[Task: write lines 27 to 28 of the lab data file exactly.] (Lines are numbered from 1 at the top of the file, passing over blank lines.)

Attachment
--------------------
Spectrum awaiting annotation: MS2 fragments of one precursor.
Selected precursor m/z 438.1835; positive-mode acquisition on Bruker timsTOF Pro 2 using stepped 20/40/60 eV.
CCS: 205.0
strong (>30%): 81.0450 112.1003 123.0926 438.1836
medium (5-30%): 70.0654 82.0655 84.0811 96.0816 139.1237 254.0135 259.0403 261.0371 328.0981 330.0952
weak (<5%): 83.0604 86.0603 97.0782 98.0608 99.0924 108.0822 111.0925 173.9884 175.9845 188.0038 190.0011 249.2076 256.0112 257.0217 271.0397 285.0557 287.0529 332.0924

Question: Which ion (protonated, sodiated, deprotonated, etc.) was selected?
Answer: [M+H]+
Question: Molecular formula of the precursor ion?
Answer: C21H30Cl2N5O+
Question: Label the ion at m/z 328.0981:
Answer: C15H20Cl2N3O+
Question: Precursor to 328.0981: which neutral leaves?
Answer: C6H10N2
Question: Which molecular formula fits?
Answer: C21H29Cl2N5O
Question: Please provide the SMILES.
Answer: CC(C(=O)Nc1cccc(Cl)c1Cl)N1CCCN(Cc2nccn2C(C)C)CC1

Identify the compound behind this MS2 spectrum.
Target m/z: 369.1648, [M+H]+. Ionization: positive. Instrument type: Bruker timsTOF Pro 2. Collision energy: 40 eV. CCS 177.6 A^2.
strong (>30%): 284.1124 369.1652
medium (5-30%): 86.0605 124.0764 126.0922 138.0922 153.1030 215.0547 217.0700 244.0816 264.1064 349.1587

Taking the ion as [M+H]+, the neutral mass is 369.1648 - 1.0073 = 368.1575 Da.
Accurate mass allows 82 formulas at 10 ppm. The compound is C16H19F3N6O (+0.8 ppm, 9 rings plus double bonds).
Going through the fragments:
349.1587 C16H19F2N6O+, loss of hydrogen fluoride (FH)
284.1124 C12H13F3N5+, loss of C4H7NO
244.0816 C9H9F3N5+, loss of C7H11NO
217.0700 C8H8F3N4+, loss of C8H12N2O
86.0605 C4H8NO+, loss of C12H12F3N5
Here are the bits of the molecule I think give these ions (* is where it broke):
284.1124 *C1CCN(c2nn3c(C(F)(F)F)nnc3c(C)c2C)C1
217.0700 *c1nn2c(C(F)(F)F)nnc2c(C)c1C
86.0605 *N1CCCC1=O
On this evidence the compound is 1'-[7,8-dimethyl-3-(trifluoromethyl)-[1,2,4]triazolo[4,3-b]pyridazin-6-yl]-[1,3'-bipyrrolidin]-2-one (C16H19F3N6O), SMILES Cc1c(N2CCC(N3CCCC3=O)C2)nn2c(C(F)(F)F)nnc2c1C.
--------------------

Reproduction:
284.1124 C12H13F3N5+, loss of C4H7NO
244.0816 C9H9F3N5+, loss of C7H11NO